Best selling novelist dubbed by many as the Queen of Suspense, Mary Higgins Clark, a Bronx native left us last week at the age of 92 years old.
Clark passed away peaceful surrounded by family on January 31, 2020 in Naples, FL due to complications of old age.
The author is best known for the novel, ‘Where are the Children?’ along with 56 other fiction novels all described as thrillers or suspense novels.
Clark was born Mary Theresa Eleanor Higgins on December 24, 1927 in the Bronx.
The prolific writer grew up in a traditional Irish American family. Her Irish immigrant father owned a pub, but died unexpectedly leaving her mother, Nora, as the sole provider until the children were old to help with the finances.
Clark attended St. Francis Xavier Grammar School and Villa Maria Academy.
She then was sent off to secretarial school, but her aspirations of becoming a prolific writer only grew.
According to her long-time editor and friend, Michael Korda, Clark worked many different jobs including a switchboard operator and for a while a stewardess for Pan American Airlines which was a glamorous job in its day.
“She had a rough time for a while after her husband died. She raised her five children on her own,” Korda said. “To me, she’s a perfect example of the Irish-American success story.”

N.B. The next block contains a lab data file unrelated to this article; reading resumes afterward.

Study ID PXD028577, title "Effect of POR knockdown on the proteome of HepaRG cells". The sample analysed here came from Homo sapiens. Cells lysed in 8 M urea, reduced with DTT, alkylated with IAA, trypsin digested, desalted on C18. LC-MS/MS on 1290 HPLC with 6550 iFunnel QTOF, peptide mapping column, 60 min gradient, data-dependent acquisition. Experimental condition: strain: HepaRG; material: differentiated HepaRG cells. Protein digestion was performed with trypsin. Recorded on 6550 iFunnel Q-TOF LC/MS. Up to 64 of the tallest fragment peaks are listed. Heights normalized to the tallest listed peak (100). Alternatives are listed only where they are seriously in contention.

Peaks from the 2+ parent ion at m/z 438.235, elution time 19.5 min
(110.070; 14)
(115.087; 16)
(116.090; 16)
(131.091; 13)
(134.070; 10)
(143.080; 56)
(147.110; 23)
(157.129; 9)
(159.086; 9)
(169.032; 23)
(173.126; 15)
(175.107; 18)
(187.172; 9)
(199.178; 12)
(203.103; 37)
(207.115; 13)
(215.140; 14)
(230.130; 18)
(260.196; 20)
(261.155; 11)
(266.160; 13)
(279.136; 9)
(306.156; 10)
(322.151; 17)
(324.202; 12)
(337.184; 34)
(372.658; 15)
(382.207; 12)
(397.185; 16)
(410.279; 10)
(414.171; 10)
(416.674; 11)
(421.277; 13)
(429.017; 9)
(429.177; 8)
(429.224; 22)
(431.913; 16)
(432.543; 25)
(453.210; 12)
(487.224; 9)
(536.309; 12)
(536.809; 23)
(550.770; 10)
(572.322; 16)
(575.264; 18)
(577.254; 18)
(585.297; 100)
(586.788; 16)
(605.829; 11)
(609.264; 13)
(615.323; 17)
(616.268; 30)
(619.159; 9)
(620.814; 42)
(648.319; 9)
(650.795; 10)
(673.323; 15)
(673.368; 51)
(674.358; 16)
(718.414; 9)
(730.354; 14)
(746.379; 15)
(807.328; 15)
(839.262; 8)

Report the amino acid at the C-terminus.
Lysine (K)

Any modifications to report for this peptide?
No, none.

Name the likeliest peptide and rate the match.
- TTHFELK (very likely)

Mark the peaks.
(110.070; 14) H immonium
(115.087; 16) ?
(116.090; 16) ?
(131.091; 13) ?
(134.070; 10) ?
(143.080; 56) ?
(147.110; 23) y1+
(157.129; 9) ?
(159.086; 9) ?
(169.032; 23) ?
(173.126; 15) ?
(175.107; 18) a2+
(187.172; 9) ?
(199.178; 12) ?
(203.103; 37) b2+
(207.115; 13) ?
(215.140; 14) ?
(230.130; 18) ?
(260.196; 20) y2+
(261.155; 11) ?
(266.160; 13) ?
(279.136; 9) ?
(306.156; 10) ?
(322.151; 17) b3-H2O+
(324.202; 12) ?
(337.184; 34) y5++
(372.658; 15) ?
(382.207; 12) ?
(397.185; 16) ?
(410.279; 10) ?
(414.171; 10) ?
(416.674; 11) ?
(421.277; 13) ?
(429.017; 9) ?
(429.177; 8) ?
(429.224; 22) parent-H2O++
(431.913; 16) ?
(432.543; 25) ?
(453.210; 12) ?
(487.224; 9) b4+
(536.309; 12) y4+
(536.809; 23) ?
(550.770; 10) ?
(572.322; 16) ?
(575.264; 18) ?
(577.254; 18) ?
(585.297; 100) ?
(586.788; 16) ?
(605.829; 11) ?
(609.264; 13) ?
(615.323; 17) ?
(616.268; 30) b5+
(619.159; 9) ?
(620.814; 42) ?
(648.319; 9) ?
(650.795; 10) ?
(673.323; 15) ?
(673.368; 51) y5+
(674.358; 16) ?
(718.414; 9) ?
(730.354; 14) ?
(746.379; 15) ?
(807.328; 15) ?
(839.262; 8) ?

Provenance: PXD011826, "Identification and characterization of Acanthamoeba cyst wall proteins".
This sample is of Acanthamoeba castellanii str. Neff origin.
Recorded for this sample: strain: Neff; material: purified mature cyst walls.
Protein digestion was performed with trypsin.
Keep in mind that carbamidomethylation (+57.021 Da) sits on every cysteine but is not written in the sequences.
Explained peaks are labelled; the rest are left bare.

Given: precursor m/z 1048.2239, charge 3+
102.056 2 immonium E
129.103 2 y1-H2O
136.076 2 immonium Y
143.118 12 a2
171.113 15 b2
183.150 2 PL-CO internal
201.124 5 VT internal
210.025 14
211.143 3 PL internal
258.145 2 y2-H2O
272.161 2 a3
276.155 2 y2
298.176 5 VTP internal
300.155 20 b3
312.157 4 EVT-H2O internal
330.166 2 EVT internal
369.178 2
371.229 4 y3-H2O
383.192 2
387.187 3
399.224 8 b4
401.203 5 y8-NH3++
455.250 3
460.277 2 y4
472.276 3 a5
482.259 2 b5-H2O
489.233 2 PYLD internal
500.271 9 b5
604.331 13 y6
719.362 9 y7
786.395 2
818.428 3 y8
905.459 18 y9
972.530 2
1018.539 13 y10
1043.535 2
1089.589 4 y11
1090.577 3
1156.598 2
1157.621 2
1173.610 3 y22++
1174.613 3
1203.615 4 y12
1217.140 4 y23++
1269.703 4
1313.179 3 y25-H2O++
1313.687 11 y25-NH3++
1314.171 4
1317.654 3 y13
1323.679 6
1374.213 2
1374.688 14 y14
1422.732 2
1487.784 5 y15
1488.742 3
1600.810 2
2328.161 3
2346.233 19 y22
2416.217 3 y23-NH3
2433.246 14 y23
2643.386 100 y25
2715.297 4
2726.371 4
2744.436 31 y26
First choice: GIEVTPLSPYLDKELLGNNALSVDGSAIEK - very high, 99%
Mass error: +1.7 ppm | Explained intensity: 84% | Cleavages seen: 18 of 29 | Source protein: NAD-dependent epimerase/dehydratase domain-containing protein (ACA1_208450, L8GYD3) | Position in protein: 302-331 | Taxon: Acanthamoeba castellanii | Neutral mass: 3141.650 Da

Clark spent years writing short stories and other bits for radio and magazines, but after the death of her brother, she fully immersed herself in writing a full-blown novel.
Clark’s first major breakthrough novel, ‘Where are the Children?’ was published in 1975. The publisher Simon & Schuster bought the novel and it quickly earned $100,000 several months later when the paperback rights for the book were sold.
“We were friends for 45 years,” Korda said. “56 books we edited and published working together and we never had a spat or disagreement ever.”
Korda described their relationship as a close one saying the two never went a week without speaking to each other at least once or twice.
He has only fond memories of Clark and their many years working together.
He spoke of her character and personality, which was almost angelic like.
“She had enormous energy and a remarkable personality,” Korda said. “She was never temperamental or unkind, she was tactful, humorous and kind when she spoke to anyone.”
Korda remembered the two last saw each other at a lunch meeting in White Plains before she flew down to Florida.
The two were supposed to meet in New Jersey, but inclement weather forced them to meet in Westchester County instead.
“We had lunch and split a bottle of wine,” Korda said. “Even in her later years, she was so eager to be around friends and share a glass of wine.”
Her friend also mentioned the author’s awareness of who her readers were and what they wanted from her.
“Even when it came to suggestions, she would either say, ‘yeah, that works’ or ‘no, my readers wouldn’t like that’,” Korda said.